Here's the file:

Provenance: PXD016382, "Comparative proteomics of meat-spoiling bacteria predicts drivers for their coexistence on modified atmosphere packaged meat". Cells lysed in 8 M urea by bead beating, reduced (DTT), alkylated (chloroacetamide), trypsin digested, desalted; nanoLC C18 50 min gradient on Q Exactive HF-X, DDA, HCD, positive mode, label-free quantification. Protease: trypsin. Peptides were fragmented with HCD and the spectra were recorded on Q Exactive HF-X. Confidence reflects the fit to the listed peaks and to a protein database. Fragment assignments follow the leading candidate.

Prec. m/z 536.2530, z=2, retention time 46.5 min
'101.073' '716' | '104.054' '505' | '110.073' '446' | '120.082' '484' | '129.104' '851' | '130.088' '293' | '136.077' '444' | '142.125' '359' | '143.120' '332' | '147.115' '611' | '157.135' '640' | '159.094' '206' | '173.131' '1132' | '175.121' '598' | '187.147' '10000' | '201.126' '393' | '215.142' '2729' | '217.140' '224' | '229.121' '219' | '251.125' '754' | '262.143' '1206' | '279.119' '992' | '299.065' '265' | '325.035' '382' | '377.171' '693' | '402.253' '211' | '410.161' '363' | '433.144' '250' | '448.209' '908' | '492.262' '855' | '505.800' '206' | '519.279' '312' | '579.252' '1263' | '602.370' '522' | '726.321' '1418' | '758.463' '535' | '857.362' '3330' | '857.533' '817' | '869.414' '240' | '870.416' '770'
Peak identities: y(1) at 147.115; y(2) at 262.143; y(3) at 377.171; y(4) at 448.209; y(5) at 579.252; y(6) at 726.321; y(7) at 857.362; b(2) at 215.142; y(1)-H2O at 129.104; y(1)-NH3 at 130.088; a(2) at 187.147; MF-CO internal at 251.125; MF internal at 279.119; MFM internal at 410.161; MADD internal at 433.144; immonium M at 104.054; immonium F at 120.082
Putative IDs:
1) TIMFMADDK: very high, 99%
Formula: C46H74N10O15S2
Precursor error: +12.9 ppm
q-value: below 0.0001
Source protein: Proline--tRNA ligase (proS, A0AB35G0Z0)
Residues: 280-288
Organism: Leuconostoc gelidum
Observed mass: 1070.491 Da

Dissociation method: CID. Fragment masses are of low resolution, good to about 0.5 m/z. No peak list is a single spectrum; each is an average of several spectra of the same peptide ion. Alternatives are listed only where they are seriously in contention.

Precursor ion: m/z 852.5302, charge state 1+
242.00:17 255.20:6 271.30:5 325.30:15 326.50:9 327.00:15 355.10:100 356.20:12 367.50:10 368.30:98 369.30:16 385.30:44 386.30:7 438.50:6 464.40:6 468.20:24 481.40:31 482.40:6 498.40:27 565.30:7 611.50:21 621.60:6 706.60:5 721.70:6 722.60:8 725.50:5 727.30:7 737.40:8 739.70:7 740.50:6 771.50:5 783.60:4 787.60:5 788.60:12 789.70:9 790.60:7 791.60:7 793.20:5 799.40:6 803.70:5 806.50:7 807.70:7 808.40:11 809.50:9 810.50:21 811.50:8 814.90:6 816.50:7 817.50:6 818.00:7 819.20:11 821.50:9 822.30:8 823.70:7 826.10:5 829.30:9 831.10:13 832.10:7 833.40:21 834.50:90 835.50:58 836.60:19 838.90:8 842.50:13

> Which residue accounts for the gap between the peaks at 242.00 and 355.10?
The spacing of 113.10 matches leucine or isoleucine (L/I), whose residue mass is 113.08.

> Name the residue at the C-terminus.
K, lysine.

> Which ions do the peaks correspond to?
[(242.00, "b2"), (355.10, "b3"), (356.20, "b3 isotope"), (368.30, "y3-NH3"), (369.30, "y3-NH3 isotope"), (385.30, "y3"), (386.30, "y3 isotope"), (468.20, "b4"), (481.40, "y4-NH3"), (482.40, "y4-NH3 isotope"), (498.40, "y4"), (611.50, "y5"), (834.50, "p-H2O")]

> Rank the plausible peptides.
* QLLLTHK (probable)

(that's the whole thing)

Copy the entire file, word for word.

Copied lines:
Provenance: PXD016382, "Comparative proteomics of meat-spoiling bacteria predicts drivers for their coexistence on modified atmosphere packaged meat". Cells lysed in 8 M urea by bead beating, reduced (DTT), alkylated (chloroacetamide), trypsin digested, desalted; nanoLC C18 50 min gradient on Q Exactive HF-X, DDA, HCD, positive mode, label-free quantification. Protease: trypsin. Peptides were fragmented with HCD and the spectra were recorded on Q Exactive HF-X. Confidence reflects the fit to the listed peaks and to a protein database. Fragment assignments follow the leading candidate.

Prec. m/z 536.2530, z=2, retention time 46.5 min
'101.073' '716' | '104.054' '505' | '110.073' '446' | '120.082' '484' | '129.104' '851' | '130.088' '293' | '136.077' '444' | '142.125' '359' | '143.120' '332' | '147.115' '611' | '157.135' '640' | '159.094' '206' | '173.131' '1132' | '175.121' '598' | '187.147' '10000' | '201.126' '393' | '215.142' '2729' | '217.140' '224' | '229.121' '219' | '251.125' '754' | '262.143' '1206' | '279.119' '992' | '299.065' '265' | '325.035' '382' | '377.171' '693' | '402.253' '211' | '410.161' '363' | '433.144' '250' | '448.209' '908' | '492.262' '855' | '505.800' '206' | '519.279' '312' | '579.252' '1263' | '602.370' '522' | '726.321' '1418' | '758.463' '535' | '857.362' '3330' | '857.533' '817' | '869.414' '240' | '870.416' '770'
Peak identities: y(1) at 147.115; y(2) at 262.143; y(3) at 377.171; y(4) at 448.209; y(5) at 579.252; y(6) at 726.321; y(7) at 857.362; b(2) at 215.142; y(1)-H2O at 129.104; y(1)-NH3 at 130.088; a(2) at 187.147; MF-CO internal at 251.125; MF internal at 279.119; MFM internal at 410.161; MADD internal at 433.144; immonium M at 104.054; immonium F at 120.082
Putative IDs:
1) TIMFMADDK: very high, 99%
Formula: C46H74N10O15S2
Precursor error: +12.9 ppm
q-value: below 0.0001
Source protein: Proline--tRNA ligase (proS, A0AB35G0Z0)
Residues: 280-288
Organism: Leuconostoc gelidum
Observed mass: 1070.491 Da

Dissociation method: CID. Fragment masses are of low resolution, good to about 0.5 m/z. No peak list is a single spectrum; each is an average of several spectra of the same peptide ion. Alternatives are listed only where they are seriously in contention.

Precursor ion: m/z 852.5302, charge state 1+
242.00:17 255.20:6 271.30:5 325.30:15 326.50:9 327.00:15 355.10:100 356.20:12 367.50:10 368.30:98 369.30:16 385.30:44 386.30:7 438.50:6 464.40:6 468.20:24 481.40:31 482.40:6 498.40:27 565.30:7 611.50:21 621.60:6 706.60:5 721.70:6 722.60:8 725.50:5 727.30:7 737.40:8 739.70:7 740.50:6 771.50:5 783.60:4 787.60:5 788.60:12 789.70:9 790.60:7 791.60:7 793.20:5 799.40:6 803.70:5 806.50:7 807.70:7 808.40:11 809.50:9 810.50:21 811.50:8 814.90:6 816.50:7 817.50:6 818.00:7 819.20:11 821.50:9 822.30:8 823.70:7 826.10:5 829.30:9 831.10:13 832.10:7 833.40:21 834.50:90 835.50:58 836.60:19 838.90:8 842.50:13

> Which residue accounts for the gap between the peaks at 242.00 and 355.10?
The spacing of 113.10 matches leucine or isoleucine (L/I), whose residue mass is 113.08.

> Name the residue at the C-terminus.
K, lysine.

> Which ions do the peaks correspond to?
[(242.00, "b2"), (355.10, "b3"), (356.20, "b3 isotope"), (368.30, "y3-NH3"), (369.30, "y3-NH3 isotope"), (385.30, "y3"), (386.30, "y3 isotope"), (468.20, "b4"), (481.40, "y4-NH3"), (482.40, "y4-NH3 isotope"), (498.40, "y4"), (611.50, "y5"), (834.50, "p-H2O")]

> Rank the plausible peptides.
* QLLLTHK (probable)